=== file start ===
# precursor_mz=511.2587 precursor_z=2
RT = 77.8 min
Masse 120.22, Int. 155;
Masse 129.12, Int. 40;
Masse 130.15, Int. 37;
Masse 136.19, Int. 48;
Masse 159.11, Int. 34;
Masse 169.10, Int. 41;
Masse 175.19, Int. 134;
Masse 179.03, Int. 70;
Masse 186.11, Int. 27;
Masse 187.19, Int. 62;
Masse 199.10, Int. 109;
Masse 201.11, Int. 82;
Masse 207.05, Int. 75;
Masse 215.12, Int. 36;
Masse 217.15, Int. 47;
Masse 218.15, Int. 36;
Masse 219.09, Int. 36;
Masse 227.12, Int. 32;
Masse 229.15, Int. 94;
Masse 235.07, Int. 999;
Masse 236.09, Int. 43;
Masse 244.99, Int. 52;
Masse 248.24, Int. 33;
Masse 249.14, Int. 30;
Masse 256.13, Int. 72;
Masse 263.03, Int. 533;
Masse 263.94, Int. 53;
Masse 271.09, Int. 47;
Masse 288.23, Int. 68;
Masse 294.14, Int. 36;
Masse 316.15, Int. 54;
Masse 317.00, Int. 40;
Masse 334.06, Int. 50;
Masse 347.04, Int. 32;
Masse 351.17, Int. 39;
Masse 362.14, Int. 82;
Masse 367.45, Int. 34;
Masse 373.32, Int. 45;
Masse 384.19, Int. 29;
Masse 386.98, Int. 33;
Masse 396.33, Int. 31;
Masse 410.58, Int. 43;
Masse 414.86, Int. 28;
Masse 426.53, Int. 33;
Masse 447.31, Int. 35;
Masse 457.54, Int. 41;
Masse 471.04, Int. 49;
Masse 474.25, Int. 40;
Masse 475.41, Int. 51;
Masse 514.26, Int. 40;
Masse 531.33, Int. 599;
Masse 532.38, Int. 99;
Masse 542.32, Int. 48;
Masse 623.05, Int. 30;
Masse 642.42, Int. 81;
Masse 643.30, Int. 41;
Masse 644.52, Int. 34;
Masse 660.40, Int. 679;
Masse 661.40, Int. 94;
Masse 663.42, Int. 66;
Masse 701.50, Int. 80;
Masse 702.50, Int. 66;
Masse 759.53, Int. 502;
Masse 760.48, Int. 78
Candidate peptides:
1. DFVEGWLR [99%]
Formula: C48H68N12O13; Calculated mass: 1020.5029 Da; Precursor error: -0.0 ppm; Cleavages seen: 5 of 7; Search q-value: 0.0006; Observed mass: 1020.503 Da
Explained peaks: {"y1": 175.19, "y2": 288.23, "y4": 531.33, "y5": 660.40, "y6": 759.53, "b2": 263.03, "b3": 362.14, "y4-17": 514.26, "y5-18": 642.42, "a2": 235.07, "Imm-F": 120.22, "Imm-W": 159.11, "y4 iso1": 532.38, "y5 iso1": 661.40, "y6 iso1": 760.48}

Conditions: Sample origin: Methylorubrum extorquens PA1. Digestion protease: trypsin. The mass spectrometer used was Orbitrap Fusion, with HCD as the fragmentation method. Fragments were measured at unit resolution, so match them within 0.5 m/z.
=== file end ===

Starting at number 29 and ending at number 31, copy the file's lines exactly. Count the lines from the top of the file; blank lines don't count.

Masse 263.94, Int. 53;
Masse 271.09, Int. 47;
Masse 288.23, Int. 68;